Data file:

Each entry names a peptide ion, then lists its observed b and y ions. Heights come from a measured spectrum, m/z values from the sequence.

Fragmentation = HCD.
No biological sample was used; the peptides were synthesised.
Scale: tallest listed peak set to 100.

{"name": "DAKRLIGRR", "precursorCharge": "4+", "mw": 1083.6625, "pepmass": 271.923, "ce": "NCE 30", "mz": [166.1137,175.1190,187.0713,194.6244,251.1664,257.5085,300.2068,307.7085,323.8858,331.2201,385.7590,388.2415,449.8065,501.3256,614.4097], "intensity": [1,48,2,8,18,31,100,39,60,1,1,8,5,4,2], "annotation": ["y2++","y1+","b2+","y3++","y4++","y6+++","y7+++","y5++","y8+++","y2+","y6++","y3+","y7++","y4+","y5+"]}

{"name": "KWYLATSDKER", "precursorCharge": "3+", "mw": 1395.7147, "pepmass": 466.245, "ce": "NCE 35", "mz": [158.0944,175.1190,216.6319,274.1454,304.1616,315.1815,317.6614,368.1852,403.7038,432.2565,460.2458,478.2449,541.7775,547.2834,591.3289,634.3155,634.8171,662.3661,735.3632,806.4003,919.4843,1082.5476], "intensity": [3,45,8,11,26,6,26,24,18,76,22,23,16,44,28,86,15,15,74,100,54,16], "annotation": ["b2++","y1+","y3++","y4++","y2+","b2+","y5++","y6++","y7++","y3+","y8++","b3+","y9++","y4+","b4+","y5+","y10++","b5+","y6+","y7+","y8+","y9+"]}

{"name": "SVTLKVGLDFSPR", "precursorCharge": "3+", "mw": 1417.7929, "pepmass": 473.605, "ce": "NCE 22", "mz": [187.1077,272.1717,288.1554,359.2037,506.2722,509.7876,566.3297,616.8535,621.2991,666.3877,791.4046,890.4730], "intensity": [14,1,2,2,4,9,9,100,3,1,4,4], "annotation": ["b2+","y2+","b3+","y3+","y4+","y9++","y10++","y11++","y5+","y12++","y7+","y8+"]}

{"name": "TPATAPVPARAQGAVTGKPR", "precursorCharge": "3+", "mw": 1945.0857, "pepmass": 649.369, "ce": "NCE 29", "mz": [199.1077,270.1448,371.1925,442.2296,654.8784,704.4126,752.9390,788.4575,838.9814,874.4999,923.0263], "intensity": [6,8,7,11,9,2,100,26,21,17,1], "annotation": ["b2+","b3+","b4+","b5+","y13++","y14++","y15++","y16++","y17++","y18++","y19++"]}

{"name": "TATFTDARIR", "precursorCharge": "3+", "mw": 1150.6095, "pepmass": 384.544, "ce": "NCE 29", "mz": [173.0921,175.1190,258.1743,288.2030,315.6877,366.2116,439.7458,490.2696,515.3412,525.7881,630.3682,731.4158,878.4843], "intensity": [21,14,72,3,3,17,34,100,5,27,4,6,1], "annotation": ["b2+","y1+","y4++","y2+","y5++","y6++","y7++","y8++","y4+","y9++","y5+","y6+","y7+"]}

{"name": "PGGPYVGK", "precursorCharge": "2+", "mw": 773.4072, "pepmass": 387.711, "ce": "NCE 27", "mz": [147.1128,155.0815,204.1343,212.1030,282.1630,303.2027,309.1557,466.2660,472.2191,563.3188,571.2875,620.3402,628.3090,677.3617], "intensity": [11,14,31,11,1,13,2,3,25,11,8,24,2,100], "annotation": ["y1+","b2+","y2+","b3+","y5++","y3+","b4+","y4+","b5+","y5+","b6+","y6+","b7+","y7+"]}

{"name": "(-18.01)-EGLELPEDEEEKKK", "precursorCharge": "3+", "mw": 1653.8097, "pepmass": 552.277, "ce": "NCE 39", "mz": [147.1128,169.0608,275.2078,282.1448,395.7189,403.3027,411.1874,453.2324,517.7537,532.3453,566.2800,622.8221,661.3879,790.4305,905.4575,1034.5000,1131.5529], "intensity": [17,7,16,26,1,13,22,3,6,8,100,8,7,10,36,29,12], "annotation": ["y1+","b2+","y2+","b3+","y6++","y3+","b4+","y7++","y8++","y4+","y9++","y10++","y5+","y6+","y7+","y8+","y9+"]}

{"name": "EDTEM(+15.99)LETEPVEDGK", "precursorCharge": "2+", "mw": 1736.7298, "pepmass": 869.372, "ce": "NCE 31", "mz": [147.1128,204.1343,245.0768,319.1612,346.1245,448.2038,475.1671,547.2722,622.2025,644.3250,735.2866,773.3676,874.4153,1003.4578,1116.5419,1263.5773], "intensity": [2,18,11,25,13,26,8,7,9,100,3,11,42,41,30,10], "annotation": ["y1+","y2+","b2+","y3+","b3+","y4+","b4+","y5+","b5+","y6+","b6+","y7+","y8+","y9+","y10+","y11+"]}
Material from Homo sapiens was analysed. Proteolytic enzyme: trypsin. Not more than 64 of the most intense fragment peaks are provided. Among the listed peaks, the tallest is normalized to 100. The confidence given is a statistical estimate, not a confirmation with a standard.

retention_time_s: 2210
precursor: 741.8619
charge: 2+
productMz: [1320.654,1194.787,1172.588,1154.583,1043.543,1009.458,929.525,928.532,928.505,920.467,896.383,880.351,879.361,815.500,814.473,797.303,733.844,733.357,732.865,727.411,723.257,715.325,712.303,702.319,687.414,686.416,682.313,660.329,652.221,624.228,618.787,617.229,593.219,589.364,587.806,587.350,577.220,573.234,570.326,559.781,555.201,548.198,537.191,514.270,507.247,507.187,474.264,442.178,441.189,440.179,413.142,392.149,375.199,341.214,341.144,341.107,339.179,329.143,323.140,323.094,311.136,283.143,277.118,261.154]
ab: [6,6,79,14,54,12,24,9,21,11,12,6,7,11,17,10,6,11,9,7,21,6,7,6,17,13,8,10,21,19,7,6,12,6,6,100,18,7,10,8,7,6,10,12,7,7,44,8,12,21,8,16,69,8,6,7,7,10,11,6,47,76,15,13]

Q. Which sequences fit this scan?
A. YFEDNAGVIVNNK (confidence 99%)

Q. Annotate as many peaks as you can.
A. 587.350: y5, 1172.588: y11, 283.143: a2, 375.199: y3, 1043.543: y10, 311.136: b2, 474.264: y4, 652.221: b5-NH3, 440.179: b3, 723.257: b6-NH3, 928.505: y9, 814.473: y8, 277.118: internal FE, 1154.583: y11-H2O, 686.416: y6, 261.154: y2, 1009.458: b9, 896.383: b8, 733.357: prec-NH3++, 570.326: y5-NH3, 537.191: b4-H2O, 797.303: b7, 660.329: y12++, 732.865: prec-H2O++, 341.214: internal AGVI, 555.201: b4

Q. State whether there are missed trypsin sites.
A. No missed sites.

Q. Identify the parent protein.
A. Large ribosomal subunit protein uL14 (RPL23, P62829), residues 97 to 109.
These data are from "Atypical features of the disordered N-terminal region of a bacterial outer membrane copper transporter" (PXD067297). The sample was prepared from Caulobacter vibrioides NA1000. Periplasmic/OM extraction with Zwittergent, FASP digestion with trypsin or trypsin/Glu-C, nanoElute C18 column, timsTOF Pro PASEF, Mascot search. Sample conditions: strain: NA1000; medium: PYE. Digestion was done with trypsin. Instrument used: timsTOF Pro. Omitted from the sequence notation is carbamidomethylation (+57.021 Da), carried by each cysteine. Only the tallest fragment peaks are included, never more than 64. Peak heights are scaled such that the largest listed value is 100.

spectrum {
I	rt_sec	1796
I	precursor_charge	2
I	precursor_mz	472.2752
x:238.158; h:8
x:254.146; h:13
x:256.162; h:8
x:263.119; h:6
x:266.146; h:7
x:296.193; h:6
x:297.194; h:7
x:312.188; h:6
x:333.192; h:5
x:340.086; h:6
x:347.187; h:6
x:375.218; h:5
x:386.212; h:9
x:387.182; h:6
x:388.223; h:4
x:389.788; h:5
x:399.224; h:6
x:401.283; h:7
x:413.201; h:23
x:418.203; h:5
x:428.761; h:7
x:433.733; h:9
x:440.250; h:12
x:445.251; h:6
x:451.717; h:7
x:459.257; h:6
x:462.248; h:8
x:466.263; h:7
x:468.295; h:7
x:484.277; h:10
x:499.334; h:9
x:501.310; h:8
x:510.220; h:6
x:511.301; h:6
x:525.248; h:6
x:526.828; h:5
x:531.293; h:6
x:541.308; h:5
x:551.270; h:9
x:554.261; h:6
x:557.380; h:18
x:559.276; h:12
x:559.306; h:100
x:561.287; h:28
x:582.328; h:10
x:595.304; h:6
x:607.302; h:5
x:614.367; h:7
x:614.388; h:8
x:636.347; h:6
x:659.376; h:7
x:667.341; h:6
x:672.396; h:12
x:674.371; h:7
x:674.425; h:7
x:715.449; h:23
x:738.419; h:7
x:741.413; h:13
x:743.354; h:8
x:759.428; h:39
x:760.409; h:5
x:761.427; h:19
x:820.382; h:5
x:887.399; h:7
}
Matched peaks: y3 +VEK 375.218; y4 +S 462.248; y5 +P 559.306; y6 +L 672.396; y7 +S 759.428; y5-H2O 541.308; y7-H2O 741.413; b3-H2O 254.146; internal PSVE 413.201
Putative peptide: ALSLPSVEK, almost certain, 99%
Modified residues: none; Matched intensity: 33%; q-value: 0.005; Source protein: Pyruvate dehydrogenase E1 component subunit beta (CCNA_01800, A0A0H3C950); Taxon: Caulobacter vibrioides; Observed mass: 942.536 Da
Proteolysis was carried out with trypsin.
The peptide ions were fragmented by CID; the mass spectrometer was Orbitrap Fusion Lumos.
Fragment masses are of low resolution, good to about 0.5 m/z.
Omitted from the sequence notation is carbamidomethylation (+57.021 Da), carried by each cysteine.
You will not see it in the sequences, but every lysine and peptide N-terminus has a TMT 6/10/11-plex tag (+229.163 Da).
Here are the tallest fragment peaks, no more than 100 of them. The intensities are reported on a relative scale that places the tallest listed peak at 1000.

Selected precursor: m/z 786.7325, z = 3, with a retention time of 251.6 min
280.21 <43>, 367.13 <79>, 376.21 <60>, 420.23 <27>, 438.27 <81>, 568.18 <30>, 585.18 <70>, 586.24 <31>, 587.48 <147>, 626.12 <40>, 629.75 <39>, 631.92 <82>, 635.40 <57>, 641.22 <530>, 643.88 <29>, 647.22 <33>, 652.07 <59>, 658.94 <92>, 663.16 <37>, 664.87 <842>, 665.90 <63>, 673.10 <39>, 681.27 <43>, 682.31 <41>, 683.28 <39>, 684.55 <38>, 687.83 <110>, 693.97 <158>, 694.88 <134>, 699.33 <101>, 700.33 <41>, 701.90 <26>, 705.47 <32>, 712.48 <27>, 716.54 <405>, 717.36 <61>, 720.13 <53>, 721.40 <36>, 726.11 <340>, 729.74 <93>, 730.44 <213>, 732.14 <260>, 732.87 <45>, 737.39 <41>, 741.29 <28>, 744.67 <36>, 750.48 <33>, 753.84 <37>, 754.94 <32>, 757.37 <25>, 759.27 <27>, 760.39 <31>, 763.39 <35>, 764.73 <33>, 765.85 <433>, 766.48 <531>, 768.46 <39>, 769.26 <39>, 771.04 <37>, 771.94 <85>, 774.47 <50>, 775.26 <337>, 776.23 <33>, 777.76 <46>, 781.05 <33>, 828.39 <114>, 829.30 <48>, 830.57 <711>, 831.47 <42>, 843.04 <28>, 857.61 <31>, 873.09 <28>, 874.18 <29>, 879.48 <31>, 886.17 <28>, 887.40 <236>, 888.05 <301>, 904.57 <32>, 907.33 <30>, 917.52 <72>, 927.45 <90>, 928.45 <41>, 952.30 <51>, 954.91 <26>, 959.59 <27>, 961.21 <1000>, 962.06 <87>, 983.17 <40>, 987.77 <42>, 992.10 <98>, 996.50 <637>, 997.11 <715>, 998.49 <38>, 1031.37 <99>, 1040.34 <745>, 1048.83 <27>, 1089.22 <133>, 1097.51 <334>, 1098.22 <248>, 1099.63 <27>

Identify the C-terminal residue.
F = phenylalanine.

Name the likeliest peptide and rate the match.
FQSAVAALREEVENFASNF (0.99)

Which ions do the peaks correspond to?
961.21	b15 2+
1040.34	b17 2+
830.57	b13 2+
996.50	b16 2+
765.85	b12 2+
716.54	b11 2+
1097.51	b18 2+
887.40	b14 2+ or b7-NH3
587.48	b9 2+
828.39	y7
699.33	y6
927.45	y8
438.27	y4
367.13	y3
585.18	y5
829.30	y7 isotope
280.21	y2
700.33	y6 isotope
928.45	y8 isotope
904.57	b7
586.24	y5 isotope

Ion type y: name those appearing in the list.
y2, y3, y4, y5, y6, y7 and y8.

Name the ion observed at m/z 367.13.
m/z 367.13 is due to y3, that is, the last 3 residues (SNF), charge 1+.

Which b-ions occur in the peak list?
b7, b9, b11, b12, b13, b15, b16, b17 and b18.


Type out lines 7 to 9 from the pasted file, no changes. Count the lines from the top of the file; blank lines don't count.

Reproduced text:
{"name": "SVTLKVGLDFSPR", "precursorCharge": "3+", "mw": 1417.7929, "pepmass": 473.605, "ce": "NCE 22", "mz": [187.1077,272.1717,288.1554,359.2037,506.2722,509.7876,566.3297,616.8535,621.2991,666.3877,791.4046,890.4730], "intensity": [14,1,2,2,4,9,9,100,3,1,4,4], "annotation": ["b2+","y2+","b3+","y3+","y4+","y9++","y10++","y11++","y5+","y12++","y7+","y8+"]}

{"name": "TPATAPVPARAQGAVTGKPR", "precursorCharge": "3+", "mw": 1945.0857, "pepmass": 649.369, "ce": "NCE 29", "mz": [199.1077,270.1448,371.1925,442.2296,654.8784,704.4126,752.9390,788.4575,838.9814,874.4999,923.0263], "intensity": [6,8,7,11,9,2,100,26,21,17,1], "annotation": ["b2+","b3+","b4+","b5+","y13++","y14++","y15++","y16++","y17++","y18++","y19++"]}

{"name": "TATFTDARIR", "precursorCharge": "3+", "mw": 1150.6095, "pepmass": 384.544, "ce": "NCE 29", "mz": [173.0921,175.1190,258.1743,288.2030,315.6877,366.2116,439.7458,490.2696,515.3412,525.7881,630.3682,731.4158,878.4843], "intensity": [21,14,72,3,3,17,34,100,5,27,4,6,1], "annotation": ["b2+","y1+","y4++","y2+","y5++","y6++","y7++","y8++","y4+","y9++","y5+","y6+","y7+"]}